While a megawatt measures the power or capacity of an electric system, a megawatt-hour represents how much electricity is delivered through that system in an hour. For example, if a 1 megawatt solar array runs in the full sun for an hour, it will theoretically produce 1 megawatt-hour of electricity.
Most people are used to seeing electricity measured in kilowatt-hours on their electric bills. A megawatt hour is simply 1000 kilowatt-hours. Other common measurements are gigawatt-hours (1000 megawatt-hours), terawatt-hours (1000 gigawatt-hours), and petawatt-hours (1000 terawatt-hours). To put these massive numbers in perspective, the US uses a bit over 4 petawatt-hours of electricity each year, while the sun delivers around 192,000 petawatt-hours to the Earth’s seven continents each year.
Making a megawatt-hour
So what resources are needed to produce a megawatt-hour of electricity? It takes approximately:
- 1,100 pounds of coal 
- 7,600 cubic feet of natural gas 
- 1/20th of a solar panel over its lifetime 
- A wind turbine spinning for 30 minutes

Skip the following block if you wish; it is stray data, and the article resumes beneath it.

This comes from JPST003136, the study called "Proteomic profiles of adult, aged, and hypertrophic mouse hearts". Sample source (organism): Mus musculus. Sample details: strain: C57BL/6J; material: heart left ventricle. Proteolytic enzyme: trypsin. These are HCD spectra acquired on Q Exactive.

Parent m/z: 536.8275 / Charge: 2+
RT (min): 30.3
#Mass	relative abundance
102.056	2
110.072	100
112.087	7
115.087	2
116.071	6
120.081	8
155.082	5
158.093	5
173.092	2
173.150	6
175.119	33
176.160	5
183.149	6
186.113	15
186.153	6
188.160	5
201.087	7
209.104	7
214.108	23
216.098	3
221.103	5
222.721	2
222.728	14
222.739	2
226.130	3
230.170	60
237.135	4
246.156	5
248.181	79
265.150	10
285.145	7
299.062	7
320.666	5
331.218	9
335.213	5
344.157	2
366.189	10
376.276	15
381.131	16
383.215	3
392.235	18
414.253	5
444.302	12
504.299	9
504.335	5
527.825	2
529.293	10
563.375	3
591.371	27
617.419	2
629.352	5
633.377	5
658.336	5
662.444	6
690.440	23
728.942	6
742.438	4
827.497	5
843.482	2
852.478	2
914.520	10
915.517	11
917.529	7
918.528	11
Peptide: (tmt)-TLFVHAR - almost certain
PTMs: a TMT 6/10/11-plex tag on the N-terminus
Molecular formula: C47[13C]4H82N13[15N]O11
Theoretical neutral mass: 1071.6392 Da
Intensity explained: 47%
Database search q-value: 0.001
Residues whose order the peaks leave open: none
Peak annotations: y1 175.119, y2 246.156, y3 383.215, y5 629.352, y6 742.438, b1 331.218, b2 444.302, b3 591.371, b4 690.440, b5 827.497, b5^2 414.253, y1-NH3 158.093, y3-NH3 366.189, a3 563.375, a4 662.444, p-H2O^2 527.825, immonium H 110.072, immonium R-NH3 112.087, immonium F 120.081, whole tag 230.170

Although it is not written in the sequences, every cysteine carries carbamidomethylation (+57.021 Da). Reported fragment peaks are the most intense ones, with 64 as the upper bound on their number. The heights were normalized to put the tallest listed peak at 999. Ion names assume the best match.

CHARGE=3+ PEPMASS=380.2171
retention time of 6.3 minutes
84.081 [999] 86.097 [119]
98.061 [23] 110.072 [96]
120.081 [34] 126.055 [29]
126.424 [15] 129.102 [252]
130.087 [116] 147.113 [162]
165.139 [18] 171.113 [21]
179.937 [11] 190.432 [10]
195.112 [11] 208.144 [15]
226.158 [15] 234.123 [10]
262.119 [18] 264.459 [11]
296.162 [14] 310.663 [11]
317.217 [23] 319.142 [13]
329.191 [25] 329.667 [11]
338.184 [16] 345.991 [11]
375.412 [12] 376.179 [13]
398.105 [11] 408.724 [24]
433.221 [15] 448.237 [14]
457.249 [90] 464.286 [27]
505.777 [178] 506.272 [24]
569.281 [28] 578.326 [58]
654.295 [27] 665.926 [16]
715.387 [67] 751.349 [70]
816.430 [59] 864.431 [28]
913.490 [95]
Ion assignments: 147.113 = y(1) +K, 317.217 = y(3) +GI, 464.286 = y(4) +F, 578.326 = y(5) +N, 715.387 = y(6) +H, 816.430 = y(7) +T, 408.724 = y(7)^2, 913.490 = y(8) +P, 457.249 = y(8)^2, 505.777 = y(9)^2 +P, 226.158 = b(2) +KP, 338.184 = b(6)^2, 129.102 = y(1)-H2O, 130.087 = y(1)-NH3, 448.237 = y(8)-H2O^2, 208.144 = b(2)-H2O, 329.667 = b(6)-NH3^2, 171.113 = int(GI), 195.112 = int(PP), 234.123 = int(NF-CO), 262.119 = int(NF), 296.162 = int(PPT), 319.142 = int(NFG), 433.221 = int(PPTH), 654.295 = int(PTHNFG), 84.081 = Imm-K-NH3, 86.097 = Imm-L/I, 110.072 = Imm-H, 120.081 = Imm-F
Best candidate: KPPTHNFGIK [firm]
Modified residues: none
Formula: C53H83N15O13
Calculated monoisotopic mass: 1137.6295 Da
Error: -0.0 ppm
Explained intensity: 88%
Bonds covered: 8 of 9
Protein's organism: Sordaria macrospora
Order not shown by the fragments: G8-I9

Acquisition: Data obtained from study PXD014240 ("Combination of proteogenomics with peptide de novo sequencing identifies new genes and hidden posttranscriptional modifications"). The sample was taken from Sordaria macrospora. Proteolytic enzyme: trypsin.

- 1.5 million gallons of water flowing over a hydro dam 
- 79 pounds of uranium ore and 0.1 ounce of enriched uranium 
- The US Energy Information Administration (EIA) has tons of information on coal, like their coal home page and lots of cost data on coal.
- The EIA also has a home page on all-things-nuclear here.
- To see all the sources used in this analysis, as well as the math, tying it together, you can download the spreadsheet and take it for a ride yourself.
- Math; It takes 1.1 pounds of coal to make a kilowatt-hour of electricity, Freeing Energy
- Unit – Megawatt Hour Sources (mhws).xlsx, tabs mwhs.3, mwhs.4, Freeing Energy
- Unit – Megawatt Hour Sources (mhws).xlsx, tab mwhs.5 Freeing Energy
- Unit – Megawatt Hour Sources (mhws).xlsx, tab mwhs.6, Freeing Energy
- Unit – Megawatt Hour Sources (mhws).xlsx, tab mwhs.7 Freeing Energy
- cost – nuclear (nu).xls, tabs nu.3, nu.4, nu.5, nu.6 Freeing Energy